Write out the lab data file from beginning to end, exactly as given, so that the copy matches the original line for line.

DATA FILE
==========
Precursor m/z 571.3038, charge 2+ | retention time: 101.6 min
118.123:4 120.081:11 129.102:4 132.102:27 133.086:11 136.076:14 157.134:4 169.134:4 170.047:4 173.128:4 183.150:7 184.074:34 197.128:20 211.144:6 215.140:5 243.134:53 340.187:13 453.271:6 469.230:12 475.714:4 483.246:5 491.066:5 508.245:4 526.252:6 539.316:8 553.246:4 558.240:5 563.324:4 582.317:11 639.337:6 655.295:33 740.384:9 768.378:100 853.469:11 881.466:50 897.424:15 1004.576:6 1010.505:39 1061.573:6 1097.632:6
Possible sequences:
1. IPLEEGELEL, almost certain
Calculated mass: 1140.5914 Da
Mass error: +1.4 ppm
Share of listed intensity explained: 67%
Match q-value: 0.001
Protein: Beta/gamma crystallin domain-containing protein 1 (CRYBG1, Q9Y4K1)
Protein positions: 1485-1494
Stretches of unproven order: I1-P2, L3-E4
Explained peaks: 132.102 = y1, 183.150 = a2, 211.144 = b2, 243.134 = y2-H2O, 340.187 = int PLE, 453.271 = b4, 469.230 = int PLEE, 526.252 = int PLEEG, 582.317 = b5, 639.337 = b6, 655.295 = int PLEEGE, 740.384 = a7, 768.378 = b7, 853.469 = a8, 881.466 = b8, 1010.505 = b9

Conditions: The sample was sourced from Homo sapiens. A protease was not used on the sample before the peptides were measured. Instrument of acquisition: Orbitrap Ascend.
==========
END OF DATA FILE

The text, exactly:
Precursor m/z 571.3038, charge 2+ | retention time: 101.6 min
118.123:4 120.081:11 129.102:4 132.102:27 133.086:11 136.076:14 157.134:4 169.134:4 170.047:4 173.128:4 183.150:7 184.074:34 197.128:20 211.144:6 215.140:5 243.134:53 340.187:13 453.271:6 469.230:12 475.714:4 483.246:5 491.066:5 508.245:4 526.252:6 539.316:8 553.246:4 558.240:5 563.324:4 582.317:11 639.337:6 655.295:33 740.384:9 768.378:100 853.469:11 881.466:50 897.424:15 1004.576:6 1010.505:39 1061.573:6 1097.632:6
Possible sequences:
1. IPLEEGELEL, almost certain
Calculated mass: 1140.5914 Da
Mass error: +1.4 ppm
Share of listed intensity explained: 67%
Match q-value: 0.001
Protein: Beta/gamma crystallin domain-containing protein 1 (CRYBG1, Q9Y4K1)
Protein positions: 1485-1494
Stretches of unproven order: I1-P2, L3-E4
Explained peaks: 132.102 = y1, 183.150 = a2, 211.144 = b2, 243.134 = y2-H2O, 340.187 = int PLE, 453.271 = b4, 469.230 = int PLEE, 526.252 = int PLEEG, 582.317 = b5, 639.337 = b6, 655.295 = int PLEEGE, 740.384 = a7, 768.378 = b7, 853.469 = a8, 881.466 = b8, 1010.505 = b9

Conditions: The sample was sourced from Homo sapiens. A protease was not used on the sample before the peptides were measured. Instrument of acquisition: Orbitrap Ascend.